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Respiratory complications of the rheumatological diseases in childhood
  1. Anne E Richardson1,
  2. Kishore Warrier1,
  3. H Vyas2
  1. 1Department of Paediatrics, Nottingham University Hospitals, Nottingham, UK
  2. 2Department of Child Health, Nottingham University Hospital, Nottingham, UK
  1. Correspondence to Professor H Vyas, Department of Child Health, Nottingham University Hospital, Derby Rd, Nottingham NG72UH, UK; harish.vyas{at}nuh.nhs.uk

Abstract

Pleuropulmonary manifestations of rheumatological diseases are rare in children but pose a significant risk to overall morbidity and mortality. We have reviewed the literature to provide an overview of the respiratory complications of the commonest rheumatological diseases to occur in children (juvenile systemic lupus erythematosus, scleroderma, juvenile dermatomyositis, mixed connective tissue disease, granulomatosis with polyangitis and juvenile idiopathic arthritis). Pulmonary function testing in these patients can be used to refine the differential diagnosis and establish disease severity, but also has a role in ongoing monitoring for respiratory complications. Early detection of pulmonary involvement allows for prompt and targeted therapies to achieve the best outcome for the child. This is best achieved with joint specialist paediatric rheumatology and respiratory reviews in a multidisciplinary setting.

  • systemic lupus
  • biologics
  • vasculitis
  • pulmonary function testing
  • Rheumatology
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Introduction

Pulmonary complications of autoimmune conditions are generally rare in the paediatric age group, but they can cause significant morbidity and mortality to those children that are affected and can present acutely. Pulmonary manifestations may rarely be the first presenting symptom of the underlying diagnosis or more commonly may remain undetected as it can be asymptomatic in the majority of patients. It is, therefore, important that clinicians treating children with both rheumatological and/or respiratory conditions are aware of these complications. An understanding of how to investigate and manage these children, as well as knowing who needs regular monitoring for developing future complications, is essential to improve the prognosis for those at risk.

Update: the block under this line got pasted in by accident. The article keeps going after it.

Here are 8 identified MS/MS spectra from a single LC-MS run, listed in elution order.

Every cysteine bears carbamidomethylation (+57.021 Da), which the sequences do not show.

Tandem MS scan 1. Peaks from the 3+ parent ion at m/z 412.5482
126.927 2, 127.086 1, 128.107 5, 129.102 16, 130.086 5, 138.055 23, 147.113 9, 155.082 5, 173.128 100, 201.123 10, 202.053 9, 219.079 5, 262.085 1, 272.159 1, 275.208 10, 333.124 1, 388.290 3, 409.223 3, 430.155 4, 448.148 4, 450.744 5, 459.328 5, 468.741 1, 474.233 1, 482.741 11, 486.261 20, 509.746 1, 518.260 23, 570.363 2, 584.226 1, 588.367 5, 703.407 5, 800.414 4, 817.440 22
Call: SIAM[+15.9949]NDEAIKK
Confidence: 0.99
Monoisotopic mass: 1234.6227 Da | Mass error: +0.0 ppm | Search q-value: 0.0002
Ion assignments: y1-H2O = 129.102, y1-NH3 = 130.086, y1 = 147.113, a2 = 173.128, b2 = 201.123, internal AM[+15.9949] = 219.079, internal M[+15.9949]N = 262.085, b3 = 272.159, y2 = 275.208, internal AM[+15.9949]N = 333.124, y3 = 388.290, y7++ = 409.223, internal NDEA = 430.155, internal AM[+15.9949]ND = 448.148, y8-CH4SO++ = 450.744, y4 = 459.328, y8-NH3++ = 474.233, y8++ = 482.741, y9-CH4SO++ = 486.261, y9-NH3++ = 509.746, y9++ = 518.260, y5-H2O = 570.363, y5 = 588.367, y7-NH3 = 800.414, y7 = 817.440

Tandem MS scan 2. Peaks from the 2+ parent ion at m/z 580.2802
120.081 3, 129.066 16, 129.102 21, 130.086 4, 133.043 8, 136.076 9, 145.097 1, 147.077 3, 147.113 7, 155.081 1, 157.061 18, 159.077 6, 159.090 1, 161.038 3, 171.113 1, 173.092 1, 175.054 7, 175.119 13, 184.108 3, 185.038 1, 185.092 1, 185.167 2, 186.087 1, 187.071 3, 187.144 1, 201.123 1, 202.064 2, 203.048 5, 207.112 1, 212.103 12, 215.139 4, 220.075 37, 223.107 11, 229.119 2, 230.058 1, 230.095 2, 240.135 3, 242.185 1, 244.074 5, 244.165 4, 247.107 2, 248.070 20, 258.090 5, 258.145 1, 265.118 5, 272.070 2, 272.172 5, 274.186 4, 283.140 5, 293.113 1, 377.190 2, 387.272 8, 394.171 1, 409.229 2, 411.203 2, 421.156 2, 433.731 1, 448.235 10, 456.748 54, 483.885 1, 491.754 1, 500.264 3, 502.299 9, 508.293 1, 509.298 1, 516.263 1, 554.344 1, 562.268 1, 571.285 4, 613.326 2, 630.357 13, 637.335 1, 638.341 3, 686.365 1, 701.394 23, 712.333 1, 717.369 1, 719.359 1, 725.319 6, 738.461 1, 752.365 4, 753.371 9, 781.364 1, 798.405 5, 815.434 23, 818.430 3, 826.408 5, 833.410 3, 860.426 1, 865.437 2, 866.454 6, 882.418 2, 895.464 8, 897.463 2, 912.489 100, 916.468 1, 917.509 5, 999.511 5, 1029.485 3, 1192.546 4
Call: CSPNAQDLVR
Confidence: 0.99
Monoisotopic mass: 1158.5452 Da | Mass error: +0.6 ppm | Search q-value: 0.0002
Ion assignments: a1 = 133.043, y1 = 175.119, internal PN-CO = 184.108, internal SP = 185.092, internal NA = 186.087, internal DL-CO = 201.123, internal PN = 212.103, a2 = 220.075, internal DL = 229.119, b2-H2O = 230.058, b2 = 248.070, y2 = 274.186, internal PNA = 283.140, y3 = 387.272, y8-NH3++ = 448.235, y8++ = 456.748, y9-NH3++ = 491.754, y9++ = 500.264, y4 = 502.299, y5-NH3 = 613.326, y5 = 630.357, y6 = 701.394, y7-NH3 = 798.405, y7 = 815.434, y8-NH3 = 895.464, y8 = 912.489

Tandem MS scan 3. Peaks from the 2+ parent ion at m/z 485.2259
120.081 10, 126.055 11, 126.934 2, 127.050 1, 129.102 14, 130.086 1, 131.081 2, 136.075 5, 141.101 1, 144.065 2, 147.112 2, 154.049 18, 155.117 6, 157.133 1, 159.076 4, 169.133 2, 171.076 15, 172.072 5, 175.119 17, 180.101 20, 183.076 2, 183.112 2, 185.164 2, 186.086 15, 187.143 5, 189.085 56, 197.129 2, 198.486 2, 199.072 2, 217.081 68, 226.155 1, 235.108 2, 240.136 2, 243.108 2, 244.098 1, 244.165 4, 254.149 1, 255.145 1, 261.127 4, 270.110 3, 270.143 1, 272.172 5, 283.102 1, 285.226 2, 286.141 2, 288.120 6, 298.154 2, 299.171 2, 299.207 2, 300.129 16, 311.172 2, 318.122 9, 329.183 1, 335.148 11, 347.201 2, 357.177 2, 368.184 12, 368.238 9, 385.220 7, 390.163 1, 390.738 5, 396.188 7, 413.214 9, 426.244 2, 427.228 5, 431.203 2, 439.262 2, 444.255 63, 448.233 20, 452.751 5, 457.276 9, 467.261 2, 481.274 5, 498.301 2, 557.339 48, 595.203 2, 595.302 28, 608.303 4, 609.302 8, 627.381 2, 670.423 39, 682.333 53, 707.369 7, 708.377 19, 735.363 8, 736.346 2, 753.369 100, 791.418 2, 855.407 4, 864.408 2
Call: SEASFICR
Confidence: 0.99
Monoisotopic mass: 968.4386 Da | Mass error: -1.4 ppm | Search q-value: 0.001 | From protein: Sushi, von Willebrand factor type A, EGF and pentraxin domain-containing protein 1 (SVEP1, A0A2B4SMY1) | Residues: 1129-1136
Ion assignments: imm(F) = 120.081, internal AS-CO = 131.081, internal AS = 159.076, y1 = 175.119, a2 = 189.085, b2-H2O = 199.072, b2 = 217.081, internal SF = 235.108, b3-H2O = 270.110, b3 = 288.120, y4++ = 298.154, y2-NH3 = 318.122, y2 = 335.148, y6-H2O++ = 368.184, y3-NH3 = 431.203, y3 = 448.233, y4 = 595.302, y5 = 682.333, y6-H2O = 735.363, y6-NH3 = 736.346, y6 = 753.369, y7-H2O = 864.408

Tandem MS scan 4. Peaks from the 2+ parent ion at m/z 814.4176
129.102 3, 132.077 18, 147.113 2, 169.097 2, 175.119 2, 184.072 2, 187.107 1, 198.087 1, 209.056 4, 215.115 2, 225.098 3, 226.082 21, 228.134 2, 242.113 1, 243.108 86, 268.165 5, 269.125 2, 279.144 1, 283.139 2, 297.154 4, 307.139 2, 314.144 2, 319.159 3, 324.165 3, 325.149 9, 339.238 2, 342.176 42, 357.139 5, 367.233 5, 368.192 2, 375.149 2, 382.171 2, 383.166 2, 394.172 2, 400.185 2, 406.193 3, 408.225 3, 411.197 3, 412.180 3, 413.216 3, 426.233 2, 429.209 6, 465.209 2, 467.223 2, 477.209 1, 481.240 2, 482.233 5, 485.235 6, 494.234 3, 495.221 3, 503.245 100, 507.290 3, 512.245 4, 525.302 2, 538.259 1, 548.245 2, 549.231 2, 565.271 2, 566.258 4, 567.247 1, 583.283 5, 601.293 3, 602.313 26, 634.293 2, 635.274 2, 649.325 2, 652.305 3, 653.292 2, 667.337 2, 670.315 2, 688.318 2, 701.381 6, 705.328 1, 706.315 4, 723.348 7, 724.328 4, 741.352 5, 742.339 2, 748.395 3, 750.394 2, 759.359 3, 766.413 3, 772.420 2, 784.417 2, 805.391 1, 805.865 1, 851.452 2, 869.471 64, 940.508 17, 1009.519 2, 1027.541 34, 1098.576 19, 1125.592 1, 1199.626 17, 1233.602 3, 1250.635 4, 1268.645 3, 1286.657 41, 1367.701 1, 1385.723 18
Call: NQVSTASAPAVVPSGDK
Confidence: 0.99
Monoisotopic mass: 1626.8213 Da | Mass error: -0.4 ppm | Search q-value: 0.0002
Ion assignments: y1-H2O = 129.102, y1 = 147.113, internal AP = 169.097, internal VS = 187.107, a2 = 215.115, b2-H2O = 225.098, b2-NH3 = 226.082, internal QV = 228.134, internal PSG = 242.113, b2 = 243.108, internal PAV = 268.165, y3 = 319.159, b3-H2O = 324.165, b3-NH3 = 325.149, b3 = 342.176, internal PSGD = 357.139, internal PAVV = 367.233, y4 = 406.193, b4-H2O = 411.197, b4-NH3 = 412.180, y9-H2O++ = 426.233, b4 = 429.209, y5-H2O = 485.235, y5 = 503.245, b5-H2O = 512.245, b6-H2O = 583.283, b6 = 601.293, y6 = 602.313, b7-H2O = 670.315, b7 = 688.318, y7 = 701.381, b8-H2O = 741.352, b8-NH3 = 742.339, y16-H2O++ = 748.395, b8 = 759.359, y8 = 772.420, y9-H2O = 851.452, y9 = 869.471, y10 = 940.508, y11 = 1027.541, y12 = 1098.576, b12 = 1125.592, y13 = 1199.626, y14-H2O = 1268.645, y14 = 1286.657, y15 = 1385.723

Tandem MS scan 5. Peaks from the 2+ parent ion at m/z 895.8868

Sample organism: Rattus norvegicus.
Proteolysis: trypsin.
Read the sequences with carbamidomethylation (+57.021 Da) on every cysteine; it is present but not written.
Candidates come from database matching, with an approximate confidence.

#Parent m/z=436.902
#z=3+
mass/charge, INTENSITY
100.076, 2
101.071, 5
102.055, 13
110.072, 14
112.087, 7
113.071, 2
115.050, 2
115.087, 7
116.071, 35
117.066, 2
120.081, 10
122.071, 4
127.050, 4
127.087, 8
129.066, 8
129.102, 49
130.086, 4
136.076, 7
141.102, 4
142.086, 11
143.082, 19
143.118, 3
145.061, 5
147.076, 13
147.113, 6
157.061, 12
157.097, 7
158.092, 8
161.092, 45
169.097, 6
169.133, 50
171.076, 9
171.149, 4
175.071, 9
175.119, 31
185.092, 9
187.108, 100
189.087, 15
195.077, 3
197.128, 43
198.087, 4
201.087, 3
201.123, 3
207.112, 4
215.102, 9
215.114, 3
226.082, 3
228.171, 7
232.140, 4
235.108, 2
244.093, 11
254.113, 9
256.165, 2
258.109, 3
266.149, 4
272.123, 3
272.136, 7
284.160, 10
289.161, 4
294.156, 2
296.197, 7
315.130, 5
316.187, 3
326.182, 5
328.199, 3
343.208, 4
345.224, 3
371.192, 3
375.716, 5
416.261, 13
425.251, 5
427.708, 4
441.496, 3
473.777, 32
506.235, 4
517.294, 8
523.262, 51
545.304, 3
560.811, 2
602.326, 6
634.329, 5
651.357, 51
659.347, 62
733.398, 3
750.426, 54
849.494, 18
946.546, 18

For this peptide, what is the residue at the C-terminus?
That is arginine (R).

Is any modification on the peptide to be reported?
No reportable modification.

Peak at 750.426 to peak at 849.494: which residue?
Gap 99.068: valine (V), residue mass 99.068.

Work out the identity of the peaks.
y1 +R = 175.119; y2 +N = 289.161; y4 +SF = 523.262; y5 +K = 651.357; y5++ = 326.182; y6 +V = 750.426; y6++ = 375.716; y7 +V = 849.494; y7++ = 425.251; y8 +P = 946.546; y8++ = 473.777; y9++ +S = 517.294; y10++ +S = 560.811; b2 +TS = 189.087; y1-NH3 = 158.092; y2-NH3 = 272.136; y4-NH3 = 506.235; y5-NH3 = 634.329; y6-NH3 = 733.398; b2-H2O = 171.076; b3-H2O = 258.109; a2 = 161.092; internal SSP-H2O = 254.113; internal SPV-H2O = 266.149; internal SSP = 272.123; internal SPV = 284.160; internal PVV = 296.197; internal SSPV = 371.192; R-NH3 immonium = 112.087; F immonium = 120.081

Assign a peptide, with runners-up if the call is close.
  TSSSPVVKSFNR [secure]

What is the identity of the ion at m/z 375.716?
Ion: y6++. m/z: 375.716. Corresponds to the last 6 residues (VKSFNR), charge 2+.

In this article, we will look at the extent of pulmonary involvement in the various rheumatological conditions affecting children, with an emphasis on early detection, escalation of therapy and continued monitoring of progress. The systemic inflammatory diseases with the highest likelihood of pulmonary involvement are juvenile systemic lupus erythematosus (JSLE), scleroderma (systemic sclerosis (SSc)), juvenile dermatomyositis (JDM), mixed connective tissue disease (MCTD), granulomatosis with polyangitis (GPA) and juvenile idiopathic arthritis (JIA).1 The treatments used for pulmonary involvement are specific to the underlying disease process. It is also important to recognise that some therapeutic agents used in the treatment of rheumatological conditions are also implicated in the development of respiratory complications.2 Disease progression is monitored by the monitoring of symptoms and the use of routine pulmonary function testing (PFT) and imaging studies. Early detection and treatment of respiratory complications in rheumatological conditions is crucial to improve the overall prognosis.

Mechanisms of pulmonary involvement